Post-structuralist analysis:

A clear binary is set up in the novel between its hero, Jane, and its villain, Bertha. Jane is described as a quiet but principled English woman who is searching for freedom and happiness. Jane describes Bertha, a Creole woman from the West Indies, as the following: 'whether beast or human being . . . it snatched and growled like some strange animal: but it was covered with clothing, and a quantity of dark, grizzled hair, wild as a mane' (Chapter XXVI).

A post-structuralist reading could take apart this hero/villain binary by asking and trying to answer the following questions:

  • What makes Jane Eyre the hero, and what makes Bertha the villain?
  • Can we link these markers of heroism and villainy to Jane's Englishness and Bertha's foreignness? If so, what does this say about ideology in society?
  • Why is it that we see Jane as the hero/victim and Bertha as the villain/aggressor, and how would the meaning of the novel change if we were sceptical of these binaries?

It is also important to remember that texts themselves may be influenced by post-structuralist approaches.

The novel Wide Sargasso Sea (1966) by Jean Rhys' (1890–1979) deconstructs the binary in Brontë's Jane Eyre by exploring what Bertha Mason's backstory could have been and presenting a feminist, postcolonial critique of Bertha's previous villainous characterisation.

Post-Structuralism, puzzle pieces scattered on a table StudySmarterFig. 3 - A post-structuralist reading is similar to taking apart a puzzle, looking at its individual pieces, and questioning how each one connects to the others.

Critique of post-structuralism

Post-structuralist approaches to literature have been hugely influential. However, they have also been the subject of lots of critiques.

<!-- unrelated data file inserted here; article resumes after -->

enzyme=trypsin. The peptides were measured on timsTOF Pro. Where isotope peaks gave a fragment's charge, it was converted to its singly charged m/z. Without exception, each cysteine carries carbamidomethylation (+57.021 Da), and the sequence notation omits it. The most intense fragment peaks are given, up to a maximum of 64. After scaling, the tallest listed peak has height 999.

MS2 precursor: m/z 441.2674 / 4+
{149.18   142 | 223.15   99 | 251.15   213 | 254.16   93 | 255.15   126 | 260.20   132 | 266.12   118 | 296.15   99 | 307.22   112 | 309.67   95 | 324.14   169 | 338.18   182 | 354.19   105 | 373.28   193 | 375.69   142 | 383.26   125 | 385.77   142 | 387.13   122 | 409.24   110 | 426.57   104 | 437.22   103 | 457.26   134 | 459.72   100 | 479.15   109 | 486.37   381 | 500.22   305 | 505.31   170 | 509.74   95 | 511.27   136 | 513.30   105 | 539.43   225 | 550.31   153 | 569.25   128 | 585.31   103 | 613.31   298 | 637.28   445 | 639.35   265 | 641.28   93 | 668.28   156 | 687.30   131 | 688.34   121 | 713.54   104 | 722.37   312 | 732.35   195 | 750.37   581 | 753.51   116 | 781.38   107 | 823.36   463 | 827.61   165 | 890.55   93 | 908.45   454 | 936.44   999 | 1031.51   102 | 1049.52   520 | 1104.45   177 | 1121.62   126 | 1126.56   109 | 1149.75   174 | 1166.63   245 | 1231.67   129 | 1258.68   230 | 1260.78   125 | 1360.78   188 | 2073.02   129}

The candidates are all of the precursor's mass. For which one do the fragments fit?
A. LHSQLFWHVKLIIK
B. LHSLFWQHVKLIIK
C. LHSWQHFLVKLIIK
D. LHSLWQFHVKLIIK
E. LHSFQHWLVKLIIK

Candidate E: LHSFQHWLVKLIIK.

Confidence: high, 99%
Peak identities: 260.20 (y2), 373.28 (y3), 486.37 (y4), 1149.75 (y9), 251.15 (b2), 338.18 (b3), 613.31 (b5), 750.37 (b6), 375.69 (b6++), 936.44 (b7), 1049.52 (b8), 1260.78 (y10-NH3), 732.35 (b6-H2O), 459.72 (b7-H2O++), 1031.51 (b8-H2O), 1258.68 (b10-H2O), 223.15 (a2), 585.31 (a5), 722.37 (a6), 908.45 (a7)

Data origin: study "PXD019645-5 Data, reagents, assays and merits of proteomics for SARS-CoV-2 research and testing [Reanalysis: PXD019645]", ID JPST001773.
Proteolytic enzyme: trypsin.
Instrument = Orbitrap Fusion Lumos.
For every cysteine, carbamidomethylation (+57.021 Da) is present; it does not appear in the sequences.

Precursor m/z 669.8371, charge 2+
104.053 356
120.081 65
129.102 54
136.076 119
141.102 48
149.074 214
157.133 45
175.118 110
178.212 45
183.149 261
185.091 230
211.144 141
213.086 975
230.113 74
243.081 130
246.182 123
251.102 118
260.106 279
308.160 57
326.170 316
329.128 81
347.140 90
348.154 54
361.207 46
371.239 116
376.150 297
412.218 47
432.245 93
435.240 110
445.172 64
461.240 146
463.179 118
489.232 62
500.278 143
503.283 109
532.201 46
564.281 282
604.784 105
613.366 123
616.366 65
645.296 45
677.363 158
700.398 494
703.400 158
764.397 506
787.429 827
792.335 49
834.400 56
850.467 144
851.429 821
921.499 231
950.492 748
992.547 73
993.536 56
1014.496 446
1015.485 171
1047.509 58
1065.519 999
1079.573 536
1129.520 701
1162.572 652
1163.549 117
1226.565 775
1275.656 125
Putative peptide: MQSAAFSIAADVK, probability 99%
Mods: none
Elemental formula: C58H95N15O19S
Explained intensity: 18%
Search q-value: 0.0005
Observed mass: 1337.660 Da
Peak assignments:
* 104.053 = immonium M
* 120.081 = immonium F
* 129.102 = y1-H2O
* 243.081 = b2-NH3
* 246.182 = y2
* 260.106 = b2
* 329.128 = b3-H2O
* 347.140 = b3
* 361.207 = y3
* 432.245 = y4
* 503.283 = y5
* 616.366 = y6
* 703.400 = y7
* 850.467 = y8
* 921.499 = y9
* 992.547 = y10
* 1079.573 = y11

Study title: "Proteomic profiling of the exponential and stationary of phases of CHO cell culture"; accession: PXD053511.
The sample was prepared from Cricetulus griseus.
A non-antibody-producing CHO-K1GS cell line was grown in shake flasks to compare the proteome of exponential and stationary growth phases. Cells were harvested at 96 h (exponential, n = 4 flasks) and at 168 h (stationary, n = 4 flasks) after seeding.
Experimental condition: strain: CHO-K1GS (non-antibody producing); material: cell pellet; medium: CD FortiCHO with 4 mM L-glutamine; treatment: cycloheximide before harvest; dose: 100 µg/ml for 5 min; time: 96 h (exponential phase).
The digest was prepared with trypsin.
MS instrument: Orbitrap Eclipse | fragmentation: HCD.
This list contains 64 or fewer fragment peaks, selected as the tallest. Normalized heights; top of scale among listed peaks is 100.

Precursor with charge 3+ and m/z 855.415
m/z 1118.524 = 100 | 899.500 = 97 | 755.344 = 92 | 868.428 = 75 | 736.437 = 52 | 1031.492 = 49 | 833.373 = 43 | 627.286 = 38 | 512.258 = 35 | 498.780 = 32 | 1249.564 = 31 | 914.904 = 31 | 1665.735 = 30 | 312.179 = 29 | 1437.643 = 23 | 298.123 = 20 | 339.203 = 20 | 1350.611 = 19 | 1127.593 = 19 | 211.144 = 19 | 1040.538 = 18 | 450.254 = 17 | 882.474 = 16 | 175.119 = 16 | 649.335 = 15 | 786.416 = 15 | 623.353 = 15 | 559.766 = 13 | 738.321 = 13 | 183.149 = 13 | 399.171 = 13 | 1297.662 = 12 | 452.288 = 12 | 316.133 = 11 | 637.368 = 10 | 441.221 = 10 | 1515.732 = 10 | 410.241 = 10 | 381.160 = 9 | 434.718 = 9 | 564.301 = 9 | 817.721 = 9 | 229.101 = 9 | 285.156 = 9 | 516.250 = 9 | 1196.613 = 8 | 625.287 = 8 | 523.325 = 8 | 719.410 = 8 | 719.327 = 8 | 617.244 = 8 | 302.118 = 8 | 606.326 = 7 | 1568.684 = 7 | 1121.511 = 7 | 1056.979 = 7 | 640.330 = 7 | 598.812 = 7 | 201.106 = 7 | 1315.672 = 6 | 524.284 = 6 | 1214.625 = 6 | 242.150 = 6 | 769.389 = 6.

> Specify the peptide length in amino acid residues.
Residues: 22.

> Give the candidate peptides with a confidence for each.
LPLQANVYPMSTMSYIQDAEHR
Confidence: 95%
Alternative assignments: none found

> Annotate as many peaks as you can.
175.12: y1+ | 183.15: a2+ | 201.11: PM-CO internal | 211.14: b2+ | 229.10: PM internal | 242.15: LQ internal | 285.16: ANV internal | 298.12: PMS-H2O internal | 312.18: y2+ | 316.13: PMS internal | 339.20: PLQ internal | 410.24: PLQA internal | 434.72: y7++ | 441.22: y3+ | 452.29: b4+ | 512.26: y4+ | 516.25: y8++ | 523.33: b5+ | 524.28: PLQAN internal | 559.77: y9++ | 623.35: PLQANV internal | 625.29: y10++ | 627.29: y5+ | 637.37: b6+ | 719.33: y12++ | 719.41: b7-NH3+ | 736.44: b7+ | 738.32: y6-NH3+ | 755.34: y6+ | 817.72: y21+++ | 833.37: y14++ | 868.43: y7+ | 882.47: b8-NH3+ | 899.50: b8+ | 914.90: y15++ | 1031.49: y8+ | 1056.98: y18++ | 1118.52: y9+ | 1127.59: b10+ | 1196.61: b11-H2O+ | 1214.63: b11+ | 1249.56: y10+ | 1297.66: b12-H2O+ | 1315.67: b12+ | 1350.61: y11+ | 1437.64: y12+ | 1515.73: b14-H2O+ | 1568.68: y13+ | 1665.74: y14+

Firstly, post-structuralism could be critiqued for putting too little focus on the author. It could be argued that by neglecting the author's life and beliefs entirely, we are also taking away the author's responsibility for anything they wrote.

Furthermore, if post-structuralists contend that there is no fixed meaning, doesn't this also undermine the idea of a post-structuralist movement with its own particular approach? If so, perhaps it could be argued that post-structuralism is too contradictory to be taken seriously.

Food for thought: it could be said that post-structuralism leads to more questions than it does answers, but could this be one of the reasons why the approach has been so influential? What do you think?

Post-structuralism - Key takeaways

  • Post-structuralism is an intellectual movement from France during the 1960s and 1970s that challenged the belief in stable or unchanging meanings and identities.
  • Post-structuralism challenged the ideas presented by structuralism, an intellectual movement that came before it.
  • For post-structuralists, language and culture are unpredictable and vulnerable to bias. Because of this, meaning is always changing; there can be no absolute truths.
  • Roland Barthes' (1915–80) death of the author theory and Jaques Derrida's deconstruction theory (1930–2004) have been influential within post-structuralist scholarship.
  • A post-structuralist reading of a text prioritises the audience's response over the life and opinions of the author. It is sceptical of accepted binaries and encourages them to be taken apart and questioned.

1 Roland Barthes. 'The Death of the Author'. Image, Music, Text. Fontana, 1977.

Frequently Asked Questions about Post-Structuralism

Post-structuralism is an intellectual movement from France during the 1960s and 1970s.

Post-structuralists believe that meaning is unstable and subject to change, leading to the impossibility of absolute truths.

Structuralists believed that truth and meaning could be found in the underlying structures of language. Post-structuralists challenged this as they saw the underlying structures of language as unpredictable and vulnerable to bias.

Post-structuralist research is driven by scepticism of accepted meanings in language and culture.